Hone Expertise
Braemar Services, Bedford, Nova Scotia

Serving Canada’s Atlantic provinces since 1962, Braemar Services specializes in food-production facilities. Only highly trained employees with Quality Pro, AIB and National Pest Management Association food plant designations service this market, said Vice President Randy Hobbs. Another strength: nuisance wildlife control, with raccoons, skunks, birds and bats topping the list. The company relocated more than 40 60-pound beavers for a pipeline project. Skilled personnel make it all possible, said Hobbs. With four offices and 50 employees, Braemar had revenue of $5.2 million in 2011.

Partner for Success
Collins Pest Management, Evansville, Ind.

A focus on the commercial food industry helped Collins Pest Management grow 40 percent last year. Partnering with bakeries, pet food manufacturing facilities and food-related packaging makers is something the company does very well, said President Dan Collins, who leads food safety training seminars for clients. He also likes to explore non-traditional sources of revenue, like the brown recluse spider management program that has done well with little advertising. New marketing initiatives and expanded service offerings in 2013 promise to keep momentum going for this $1 million company.

Turn Jobs into Careers
Guardian Pest Solutions, Duluth, Minn.

To improve employee service delivery, Guardian Pest Solutions created a place where people wanted to work, said President Jason Wick. It changed its culture, which took years and daily vigilance. Today, employees in eight states are supported by management, not the other way around. “We do whatever it takes to make them successful because we know that if they are successful the company will be successful.” Its customer Partnership Promise centers on the same values of cooperation, communication and community awareness. Guardian had 2011 revenue of $7.6 million.

Hire for Attitude
Halt Pest Control, Beaverton, Ore.

Success requires having “the right people on the bus,” said Halt Pest Control Owner Robert McMaster. “If you don’t have the right clay, you can’t make a masterpiece.” Business systems let him hire people who are sympathetic, inquisitive, outdoorsy, analytical and have great verbal skills. Systems also make his trucks some of the most productive in the business, he said. More musts: continuous system improvement, having a mentor and working on the business, not in it. The $1 million company started in 1990 and has six employees.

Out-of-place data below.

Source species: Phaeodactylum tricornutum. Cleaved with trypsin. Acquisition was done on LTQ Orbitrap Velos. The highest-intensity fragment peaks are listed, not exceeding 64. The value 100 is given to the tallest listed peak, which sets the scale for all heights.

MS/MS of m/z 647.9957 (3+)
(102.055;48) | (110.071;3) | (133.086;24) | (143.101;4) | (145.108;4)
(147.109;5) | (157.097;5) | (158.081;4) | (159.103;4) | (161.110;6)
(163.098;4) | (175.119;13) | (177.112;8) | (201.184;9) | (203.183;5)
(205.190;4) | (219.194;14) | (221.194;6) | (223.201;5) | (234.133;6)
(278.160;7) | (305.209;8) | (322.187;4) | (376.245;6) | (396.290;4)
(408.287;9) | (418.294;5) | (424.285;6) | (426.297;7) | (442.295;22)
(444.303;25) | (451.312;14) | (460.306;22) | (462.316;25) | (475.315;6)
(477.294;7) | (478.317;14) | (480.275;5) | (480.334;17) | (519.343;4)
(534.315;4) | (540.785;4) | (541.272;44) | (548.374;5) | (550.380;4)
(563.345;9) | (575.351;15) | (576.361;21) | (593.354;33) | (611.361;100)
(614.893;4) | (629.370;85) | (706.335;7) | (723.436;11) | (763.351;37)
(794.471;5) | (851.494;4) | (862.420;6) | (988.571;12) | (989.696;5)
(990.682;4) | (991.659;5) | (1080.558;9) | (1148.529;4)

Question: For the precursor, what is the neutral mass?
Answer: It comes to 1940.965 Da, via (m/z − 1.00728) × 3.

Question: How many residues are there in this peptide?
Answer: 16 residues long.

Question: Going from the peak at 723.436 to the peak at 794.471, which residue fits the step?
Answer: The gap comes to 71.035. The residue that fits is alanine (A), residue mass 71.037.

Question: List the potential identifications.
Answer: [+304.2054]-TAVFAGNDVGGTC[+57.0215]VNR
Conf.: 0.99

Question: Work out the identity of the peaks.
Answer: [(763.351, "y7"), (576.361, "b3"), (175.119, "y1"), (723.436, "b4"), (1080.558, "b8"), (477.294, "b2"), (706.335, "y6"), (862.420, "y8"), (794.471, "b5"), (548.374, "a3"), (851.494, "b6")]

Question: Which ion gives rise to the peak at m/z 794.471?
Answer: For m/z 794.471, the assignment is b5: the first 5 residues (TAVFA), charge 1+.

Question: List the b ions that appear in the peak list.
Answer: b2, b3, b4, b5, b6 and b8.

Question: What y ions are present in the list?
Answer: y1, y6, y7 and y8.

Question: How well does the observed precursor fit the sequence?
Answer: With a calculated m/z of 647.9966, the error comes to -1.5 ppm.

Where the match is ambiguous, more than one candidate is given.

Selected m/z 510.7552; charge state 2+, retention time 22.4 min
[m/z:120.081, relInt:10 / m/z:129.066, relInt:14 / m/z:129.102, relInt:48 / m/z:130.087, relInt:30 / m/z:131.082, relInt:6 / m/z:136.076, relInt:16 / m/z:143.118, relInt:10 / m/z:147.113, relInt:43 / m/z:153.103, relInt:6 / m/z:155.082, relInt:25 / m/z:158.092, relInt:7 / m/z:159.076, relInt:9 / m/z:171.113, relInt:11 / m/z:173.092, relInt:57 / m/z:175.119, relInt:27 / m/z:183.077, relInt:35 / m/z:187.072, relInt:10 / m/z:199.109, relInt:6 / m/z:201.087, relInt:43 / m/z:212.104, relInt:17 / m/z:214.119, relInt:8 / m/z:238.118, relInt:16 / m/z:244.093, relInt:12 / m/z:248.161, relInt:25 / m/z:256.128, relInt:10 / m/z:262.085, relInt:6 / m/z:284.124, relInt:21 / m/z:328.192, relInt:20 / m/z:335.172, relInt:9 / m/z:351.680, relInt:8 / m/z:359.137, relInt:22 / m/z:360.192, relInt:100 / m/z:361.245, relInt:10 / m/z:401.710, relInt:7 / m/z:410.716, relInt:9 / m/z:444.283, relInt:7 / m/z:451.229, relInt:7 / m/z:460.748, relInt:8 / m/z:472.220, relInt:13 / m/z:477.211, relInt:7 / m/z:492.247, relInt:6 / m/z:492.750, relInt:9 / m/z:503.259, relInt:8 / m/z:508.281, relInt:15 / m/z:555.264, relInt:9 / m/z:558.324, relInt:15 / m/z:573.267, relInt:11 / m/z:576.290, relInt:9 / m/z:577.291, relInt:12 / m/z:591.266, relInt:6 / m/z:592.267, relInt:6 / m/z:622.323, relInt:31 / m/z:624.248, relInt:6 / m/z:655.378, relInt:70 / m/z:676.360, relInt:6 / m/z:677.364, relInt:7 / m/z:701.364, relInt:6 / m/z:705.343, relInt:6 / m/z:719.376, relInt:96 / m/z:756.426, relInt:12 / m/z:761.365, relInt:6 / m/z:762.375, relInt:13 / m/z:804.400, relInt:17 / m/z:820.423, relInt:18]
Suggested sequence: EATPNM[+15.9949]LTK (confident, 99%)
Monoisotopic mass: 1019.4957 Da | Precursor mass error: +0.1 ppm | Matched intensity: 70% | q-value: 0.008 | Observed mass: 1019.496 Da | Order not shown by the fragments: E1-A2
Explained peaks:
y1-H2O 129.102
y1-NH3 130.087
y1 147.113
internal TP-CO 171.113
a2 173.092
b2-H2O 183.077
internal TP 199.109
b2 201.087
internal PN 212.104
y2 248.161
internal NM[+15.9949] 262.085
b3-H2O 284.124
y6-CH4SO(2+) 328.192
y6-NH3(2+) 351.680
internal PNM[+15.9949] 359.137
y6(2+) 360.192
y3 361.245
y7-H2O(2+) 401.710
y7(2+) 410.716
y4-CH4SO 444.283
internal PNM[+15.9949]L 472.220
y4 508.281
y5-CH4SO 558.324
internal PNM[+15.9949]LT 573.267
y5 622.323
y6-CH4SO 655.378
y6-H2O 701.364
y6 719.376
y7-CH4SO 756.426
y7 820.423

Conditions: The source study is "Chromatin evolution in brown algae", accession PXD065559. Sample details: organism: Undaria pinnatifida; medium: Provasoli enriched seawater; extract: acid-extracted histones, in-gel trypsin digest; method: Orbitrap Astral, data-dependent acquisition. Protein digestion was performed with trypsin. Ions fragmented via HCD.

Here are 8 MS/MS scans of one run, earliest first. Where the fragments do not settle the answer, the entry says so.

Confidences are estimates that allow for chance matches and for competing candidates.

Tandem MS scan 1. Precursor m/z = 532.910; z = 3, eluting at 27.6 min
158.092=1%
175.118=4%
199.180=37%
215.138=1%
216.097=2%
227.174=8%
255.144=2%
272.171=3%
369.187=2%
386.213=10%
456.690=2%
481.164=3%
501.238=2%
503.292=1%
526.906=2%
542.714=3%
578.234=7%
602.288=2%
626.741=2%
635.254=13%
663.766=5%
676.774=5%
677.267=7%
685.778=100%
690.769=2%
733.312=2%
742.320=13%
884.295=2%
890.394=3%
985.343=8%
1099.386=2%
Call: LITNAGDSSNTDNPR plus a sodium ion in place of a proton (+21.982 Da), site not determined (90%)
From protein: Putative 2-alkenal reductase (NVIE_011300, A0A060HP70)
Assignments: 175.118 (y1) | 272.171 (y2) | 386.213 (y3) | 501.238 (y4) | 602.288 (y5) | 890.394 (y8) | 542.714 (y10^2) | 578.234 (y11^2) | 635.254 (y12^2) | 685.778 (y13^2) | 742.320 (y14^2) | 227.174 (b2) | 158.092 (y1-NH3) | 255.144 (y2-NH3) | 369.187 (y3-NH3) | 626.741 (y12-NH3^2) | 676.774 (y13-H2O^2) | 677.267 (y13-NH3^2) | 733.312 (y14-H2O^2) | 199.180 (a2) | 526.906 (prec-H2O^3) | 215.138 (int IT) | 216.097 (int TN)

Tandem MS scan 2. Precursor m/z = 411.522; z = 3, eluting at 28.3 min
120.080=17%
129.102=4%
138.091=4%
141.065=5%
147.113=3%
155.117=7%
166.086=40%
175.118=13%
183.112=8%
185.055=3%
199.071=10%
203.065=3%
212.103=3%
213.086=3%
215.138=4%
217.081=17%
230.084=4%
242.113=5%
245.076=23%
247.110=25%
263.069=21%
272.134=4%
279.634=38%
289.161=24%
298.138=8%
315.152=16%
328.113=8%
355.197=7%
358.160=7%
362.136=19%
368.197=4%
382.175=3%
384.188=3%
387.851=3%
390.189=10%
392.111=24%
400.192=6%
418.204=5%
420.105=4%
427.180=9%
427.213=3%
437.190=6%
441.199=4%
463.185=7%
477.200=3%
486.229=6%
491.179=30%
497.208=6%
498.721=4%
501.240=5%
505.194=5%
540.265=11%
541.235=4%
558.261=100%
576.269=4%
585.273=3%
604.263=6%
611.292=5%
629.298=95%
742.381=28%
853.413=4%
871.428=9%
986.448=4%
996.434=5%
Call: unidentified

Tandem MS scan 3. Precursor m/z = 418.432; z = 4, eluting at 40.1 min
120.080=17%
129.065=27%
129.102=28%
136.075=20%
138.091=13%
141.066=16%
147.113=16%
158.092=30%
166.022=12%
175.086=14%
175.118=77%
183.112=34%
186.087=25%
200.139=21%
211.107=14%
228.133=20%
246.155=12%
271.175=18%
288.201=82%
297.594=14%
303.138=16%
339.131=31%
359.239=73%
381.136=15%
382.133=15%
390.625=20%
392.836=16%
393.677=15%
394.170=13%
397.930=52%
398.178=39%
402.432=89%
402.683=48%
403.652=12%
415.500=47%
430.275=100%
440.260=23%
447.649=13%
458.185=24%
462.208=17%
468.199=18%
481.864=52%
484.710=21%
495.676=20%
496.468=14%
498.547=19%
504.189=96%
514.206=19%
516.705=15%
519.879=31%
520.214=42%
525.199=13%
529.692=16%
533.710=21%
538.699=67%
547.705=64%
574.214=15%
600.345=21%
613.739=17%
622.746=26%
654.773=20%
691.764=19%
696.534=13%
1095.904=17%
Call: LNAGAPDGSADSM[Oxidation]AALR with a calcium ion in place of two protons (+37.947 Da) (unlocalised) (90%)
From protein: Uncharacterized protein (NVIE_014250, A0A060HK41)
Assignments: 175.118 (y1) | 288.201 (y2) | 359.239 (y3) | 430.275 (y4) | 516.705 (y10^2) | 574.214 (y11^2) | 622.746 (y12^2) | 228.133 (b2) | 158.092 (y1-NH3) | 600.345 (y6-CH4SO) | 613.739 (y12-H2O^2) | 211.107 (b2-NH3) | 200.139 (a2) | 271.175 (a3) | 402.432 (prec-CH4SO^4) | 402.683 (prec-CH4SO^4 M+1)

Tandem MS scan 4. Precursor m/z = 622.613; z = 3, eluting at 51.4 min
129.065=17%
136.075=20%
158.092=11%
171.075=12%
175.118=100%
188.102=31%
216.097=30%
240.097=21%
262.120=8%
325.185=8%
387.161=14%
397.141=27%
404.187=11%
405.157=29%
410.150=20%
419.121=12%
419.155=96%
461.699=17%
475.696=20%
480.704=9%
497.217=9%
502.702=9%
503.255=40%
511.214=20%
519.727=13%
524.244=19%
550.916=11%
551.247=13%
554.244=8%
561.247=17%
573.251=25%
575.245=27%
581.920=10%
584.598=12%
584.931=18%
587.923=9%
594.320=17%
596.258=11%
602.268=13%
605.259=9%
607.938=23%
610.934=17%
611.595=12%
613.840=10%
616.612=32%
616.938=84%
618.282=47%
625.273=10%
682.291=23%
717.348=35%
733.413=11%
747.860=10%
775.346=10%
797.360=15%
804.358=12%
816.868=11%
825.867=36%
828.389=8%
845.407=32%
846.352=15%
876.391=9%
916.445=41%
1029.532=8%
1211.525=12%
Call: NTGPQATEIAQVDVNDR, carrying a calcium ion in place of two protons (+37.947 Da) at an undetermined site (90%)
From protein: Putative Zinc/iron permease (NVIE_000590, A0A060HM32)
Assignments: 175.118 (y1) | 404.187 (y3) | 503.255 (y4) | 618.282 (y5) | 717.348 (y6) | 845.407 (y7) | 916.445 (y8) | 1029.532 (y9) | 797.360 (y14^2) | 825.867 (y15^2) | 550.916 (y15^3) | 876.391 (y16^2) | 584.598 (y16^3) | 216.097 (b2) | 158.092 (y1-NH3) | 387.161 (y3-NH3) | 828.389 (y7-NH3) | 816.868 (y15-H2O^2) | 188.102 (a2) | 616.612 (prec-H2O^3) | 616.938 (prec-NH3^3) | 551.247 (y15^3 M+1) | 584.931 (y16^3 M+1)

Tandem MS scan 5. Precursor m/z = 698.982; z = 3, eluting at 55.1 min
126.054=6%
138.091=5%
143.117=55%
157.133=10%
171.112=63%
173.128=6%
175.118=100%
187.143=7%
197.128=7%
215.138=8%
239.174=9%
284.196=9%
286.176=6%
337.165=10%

Sing the Same Tune
James Pest Management, Memphis, Tenn.

Information — and misinformation — travels fast. That’s why James Pest Management employees are trained weekly to address consumer concerns calmly and accurately. Everyone on the team delivers the same message, especially important for public health issues like bed bugs, West Nile virus and hantavirus, said Vice President Shane James. Technicians quickly identify pests and provide solutions. Customers appreciate this — the company has a barely measureable cancellation rate and referrals account for 87 percent of new business. “We attribute that to our technicians in the field,” said James.

Build Teamwork
McCall Service, Jacksonville, Fla.

A company achieves it goals when everyone works together. That’s why teamwork is a tenet of McCall Service. To build trust, accountability and frank discussion, the company’s 90 employees make and prioritize business objectives at its annual planning meeting. Progress is shared weekly. Employee goals are tied to those of managers, who attend seminars to improve team-building skills. Ensuring all are focused on the same priorities makes a big difference, said President Bryan Cooksey. The prime objective: $20 million in revenue by 2020 through acquisitions and organic growth.

Set Up Systems
Heron Lawn & Pest Control, Apopka, Fla.

One of the fastest-growing companies on PCT’s Top 100 list, Heron Lawn & Pest Control saw revenue jump 24 percent this year so far. COO Steve Okros said the organic growth is due to “the systems we put in place.” Seven branch managers manage employees equally; service meets standards everywhere, every time; sales are proactive; and people accountable. Employees sign off on the systems manual, a focus of regular training. Started in 2002 by three partners, Heron has 138 employees and expects 2012 revenue of $11.5 million.

Get Civic Minded
Killum Pest Control, Lake Jackson, Texas

Community service rules at Killum Pest Control. Operations Vice President Eric Melass and Sales Vice President Bryan Melass are highly active in Rotary, chambers of commerce, business groups, YMCA, the adult reading center and more. It’s a value learned from their father, who bought Killum in 1973. Technicians are involved, too. Being civic minded differentiates Killum from competitors, “never fails to spark new leads,” and lays a foundation in new markets, Eric Melass said. It’s not all about business. “I’ve found the things I’m passionate about and I enjoy them.”

Bet on Branding
McCauley Services, Benton, Ark.

McCauley Services changed its name in 2010 and has since grown 20 percent each year, expanded across Arkansas and moved into Texas and Oklahoma, said Vice President Justin McCauley. Previously it shared a name with a nearby company, limiting marketing and territory. Now, aggressive promotion and new markets should generate $2.9 million in revenue this year. Limitations of a shared name helped lay a solid foundation. “The only way were able to grow was to become very involved in the community,” said McCauley. This strategy is key moving forward.

Do It Right the First Time
Lady Bug Exterminating, Chattanooga, Tenn.